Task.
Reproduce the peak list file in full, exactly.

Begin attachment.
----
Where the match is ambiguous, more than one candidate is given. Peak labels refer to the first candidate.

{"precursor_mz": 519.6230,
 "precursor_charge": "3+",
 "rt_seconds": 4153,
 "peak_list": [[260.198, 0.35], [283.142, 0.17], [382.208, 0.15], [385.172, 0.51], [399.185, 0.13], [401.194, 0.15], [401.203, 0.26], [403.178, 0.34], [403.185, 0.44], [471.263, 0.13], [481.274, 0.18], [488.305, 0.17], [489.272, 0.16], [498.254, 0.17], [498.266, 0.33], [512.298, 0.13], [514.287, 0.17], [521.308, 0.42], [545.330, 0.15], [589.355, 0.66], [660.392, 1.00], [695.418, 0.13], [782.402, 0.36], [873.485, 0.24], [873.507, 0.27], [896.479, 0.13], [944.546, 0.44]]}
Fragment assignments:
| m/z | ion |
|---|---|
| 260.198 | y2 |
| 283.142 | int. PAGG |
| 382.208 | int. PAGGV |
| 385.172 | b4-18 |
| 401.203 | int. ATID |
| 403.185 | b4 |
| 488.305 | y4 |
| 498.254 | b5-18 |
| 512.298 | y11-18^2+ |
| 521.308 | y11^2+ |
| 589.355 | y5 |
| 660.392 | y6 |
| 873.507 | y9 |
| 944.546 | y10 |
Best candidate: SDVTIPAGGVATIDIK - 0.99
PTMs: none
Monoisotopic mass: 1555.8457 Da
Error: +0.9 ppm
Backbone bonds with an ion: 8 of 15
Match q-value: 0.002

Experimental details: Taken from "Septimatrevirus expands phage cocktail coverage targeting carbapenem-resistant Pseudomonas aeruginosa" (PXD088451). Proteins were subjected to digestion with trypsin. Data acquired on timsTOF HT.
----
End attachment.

Where the match is ambiguous, more than one candidate is given. Peak labels refer to the first candidate.

{"precursor_mz": 519.6230,
 "precursor_charge": "3+",
 "rt_seconds": 4153,
 "peak_list": [[260.198, 0.35], [283.142, 0.17], [382.208, 0.15], [385.172, 0.51], [399.185, 0.13], [401.194, 0.15], [401.203, 0.26], [403.178, 0.34], [403.185, 0.44], [471.263, 0.13], [481.274, 0.18], [488.305, 0.17], [489.272, 0.16], [498.254, 0.17], [498.266, 0.33], [512.298, 0.13], [514.287, 0.17], [521.308, 0.42], [545.330, 0.15], [589.355, 0.66], [660.392, 1.00], [695.418, 0.13], [782.402, 0.36], [873.485, 0.24], [873.507, 0.27], [896.479, 0.13], [944.546, 0.44]]}
Fragment assignments:
| m/z | ion |
|---|---|
| 260.198 | y2 |
| 283.142 | int. PAGG |
| 382.208 | int. PAGGV |
| 385.172 | b4-18 |
| 401.203 | int. ATID |
| 403.185 | b4 |
| 488.305 | y4 |
| 498.254 | b5-18 |
| 512.298 | y11-18^2+ |
| 521.308 | y11^2+ |
| 589.355 | y5 |
| 660.392 | y6 |
| 873.507 | y9 |
| 944.546 | y10 |
Best candidate: SDVTIPAGGVATIDIK - 0.99
PTMs: none
Monoisotopic mass: 1555.8457 Da
Error: +0.9 ppm
Backbone bonds with an ion: 8 of 15
Match q-value: 0.002

Experimental details: Taken from "Septimatrevirus expands phage cocktail coverage targeting carbapenem-resistant Pseudomonas aeruginosa" (PXD088451). Proteins were subjected to digestion with trypsin. Data acquired on timsTOF HT.